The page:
There’s a really good chance that disgruntled infielder Michael Young is going to have to report to Rangers camp next week. He has requested a trade and the Rangers’ front office has attempted to satisfy that request, but there’s simply nothing out there.
A source told Jeff Wilson of the Fort Worth Star-Telegram on Thursday evening that the Rangers now don’t expect to find a landing spot for Young before the start of spring training.
The 34-year-old is simply owed too much money and not productive enough historically away from the Rangers’ cozy ballpark to justify such a lofty salary. According to Ken Rosenthal of FOXSports.com, the Dodgers asked Texas to assume 75 percent of the remaining three years and $48 million on Young’s current contract when the two sides engaged in trade talks earlier this week. That’s $36 million that the Rangers would simply have to eat. Those talks have obviously been broken off.
Rangers general manager Jon Daniels isn’t dumb. In fact, he’s a very highly regarded baseball mind. He is not going to blindly satisfy Young’s desire to get out of Texas with a deal that would cause harm to the future of the club that he is in charge of running. Paying $36 million to thin air over the next three seasons would be borderline idiotic and would certainly limit the Rangers’ ability to improve their overall roster.
If Young wants to suck up his pride and report to Rangers camp with a smile on his face, maybe all of this can be smoothed over. Young has expressed great feelings of respect for club president Nolan Ryan and manager Ron Washington, and a face-to-face meeting with those two would surely go a long way toward the reconciliation of what is, right now, a complete mess.
Young might not be able to see the light at the end of the tunnel at the moment, but there will be plenty of at-bats available to him if he commits to being a flexible member of the 2011 roster. Whether at designated hitter or first base, Washington can find him regular playing time.
The Rangers tried to shop him and couldn’t find a viable suitor. Now the ball is in Young’s court.
Craig covered the bulk of Rob Manfred’s quotes from earlier. The commissioner was asked about robot umpires and he’s not a fan. Via Jeff Passan of Yahoo Sports:
Manfred was wrong to blame the player’s union’s “lack of cooperation” on proposed rule changes, but he’s right about robot umps and the strike zone. The obvious point is that robot umps cannot yet call balls and strikes with greater accuracy than umpires. Those strike zone Twitter accounts, such as this, are sometimes hilariously wrong. Even the strike zone graphics used on television are incorrect and unfortunate percentage of the time.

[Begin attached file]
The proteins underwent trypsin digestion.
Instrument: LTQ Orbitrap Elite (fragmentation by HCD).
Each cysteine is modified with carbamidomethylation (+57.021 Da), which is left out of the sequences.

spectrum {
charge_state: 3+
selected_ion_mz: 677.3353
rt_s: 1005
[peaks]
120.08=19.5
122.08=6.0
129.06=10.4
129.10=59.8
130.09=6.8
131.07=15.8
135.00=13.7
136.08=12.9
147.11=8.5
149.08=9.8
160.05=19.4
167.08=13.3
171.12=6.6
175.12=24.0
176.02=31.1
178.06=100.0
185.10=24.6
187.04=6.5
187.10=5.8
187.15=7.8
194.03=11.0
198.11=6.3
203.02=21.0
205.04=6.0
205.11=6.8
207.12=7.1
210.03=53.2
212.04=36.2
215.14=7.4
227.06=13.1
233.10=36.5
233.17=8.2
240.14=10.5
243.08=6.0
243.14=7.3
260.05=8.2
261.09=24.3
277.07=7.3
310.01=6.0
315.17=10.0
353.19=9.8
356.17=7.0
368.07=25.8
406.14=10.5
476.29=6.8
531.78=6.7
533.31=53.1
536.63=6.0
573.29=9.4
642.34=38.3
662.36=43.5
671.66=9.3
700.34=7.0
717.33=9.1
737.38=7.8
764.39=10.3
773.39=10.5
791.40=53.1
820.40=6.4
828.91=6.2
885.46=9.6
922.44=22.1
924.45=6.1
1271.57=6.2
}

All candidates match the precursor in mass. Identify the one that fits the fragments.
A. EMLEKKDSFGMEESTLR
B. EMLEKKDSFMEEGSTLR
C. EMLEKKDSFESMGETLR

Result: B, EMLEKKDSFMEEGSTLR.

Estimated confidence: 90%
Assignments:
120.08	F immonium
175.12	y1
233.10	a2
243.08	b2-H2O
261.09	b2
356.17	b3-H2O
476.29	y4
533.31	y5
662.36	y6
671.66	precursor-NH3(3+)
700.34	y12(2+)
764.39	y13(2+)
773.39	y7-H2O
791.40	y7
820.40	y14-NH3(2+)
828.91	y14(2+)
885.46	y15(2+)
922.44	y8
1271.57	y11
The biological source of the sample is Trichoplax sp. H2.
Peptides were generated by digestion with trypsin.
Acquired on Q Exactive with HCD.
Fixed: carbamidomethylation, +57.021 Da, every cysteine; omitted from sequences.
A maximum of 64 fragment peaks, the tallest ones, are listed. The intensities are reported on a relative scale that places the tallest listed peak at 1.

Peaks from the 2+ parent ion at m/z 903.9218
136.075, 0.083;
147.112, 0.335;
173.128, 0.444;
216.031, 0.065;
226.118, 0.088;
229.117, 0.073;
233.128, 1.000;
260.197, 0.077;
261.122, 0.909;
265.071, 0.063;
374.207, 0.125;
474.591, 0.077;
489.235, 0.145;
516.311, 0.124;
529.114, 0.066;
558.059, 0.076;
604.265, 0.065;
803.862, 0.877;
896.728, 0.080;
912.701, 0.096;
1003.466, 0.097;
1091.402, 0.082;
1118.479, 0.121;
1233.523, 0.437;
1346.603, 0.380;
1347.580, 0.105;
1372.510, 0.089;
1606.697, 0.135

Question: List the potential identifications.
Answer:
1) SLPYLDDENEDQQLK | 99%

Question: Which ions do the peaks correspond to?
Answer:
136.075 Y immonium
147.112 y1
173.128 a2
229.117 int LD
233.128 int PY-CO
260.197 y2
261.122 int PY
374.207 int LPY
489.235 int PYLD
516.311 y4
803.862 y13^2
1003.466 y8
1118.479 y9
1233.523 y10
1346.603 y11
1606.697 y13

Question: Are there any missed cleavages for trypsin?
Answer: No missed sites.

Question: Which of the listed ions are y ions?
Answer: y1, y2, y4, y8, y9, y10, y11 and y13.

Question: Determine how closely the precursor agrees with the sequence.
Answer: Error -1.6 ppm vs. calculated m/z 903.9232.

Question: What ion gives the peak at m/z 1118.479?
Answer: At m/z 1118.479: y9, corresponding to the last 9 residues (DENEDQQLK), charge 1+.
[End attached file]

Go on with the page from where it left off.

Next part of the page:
The first issue to consider about robot umps is taking jobs away from people. There are 99 umps and more in the minors. If robot umpiring was adopted in collegiate baseball, as well as the independent leagues, that’s even more umpires out of work. Is it worth it for an extra one or two percent improvement in accuracy?
Personally, the fallibility of the umpires adds more intrigue to baseball games. There’s strategy involved, as each umpire has tendencies which teams can strategize against. For instance, an umpire with a more generous-than-average strike zone on the outer portion of the plate might entice a pitcher to pepper that area with more sliders than he would otherwise throw. Hitters, knowing an umpire with a smaller strike zone is behind the dish, may take more pitches in an attempt to draw a walk. Or, knowing that information, a hitter may swing for the fences on a 3-0 pitch knowing the pitcher has to throw in a very specific area to guarantee a strike call or else give up a walk.
The umpires make their mistakes in random fashion, so it adds a chaotic, unpredictable element to the game as well. It feels bad when one of those calls goes against your team, but fans often forget the myriad calls that previously went in their teams’ favor. The mistakes will mostly even out in the end.
I haven’t had the opportunity to say this often, but Rob Manfred is right in this instance.
ESPN’s Howard Bryant is reporting that Major League Baseball has approved a rule allowing for a dugout signal for an intentional walk. In other words, baseball is allowing automatic intentional walks. Bryant adds that this rule will be effective for the 2017 season.
MLB has been trying, particularly this month, to improve the pace of play. Getting rid of the formality of throwing four pitches wide of the strike zone will save a minute or two for each intentional walk. There were 932 of them across 2,428 games last season, an average of one intentional walk every 2.6 games. It’s not the biggest improvement, but it’s something at least.
Earlier, Commissioner Rob Manfred was upset with the players’ union’s “lack of cooperation.” Perhaps his public criticism was the catalyst for getting this rule passed.
Unfortunately, getting rid of the intentional walk formality will eradicate the chance of seeing any more moments like this: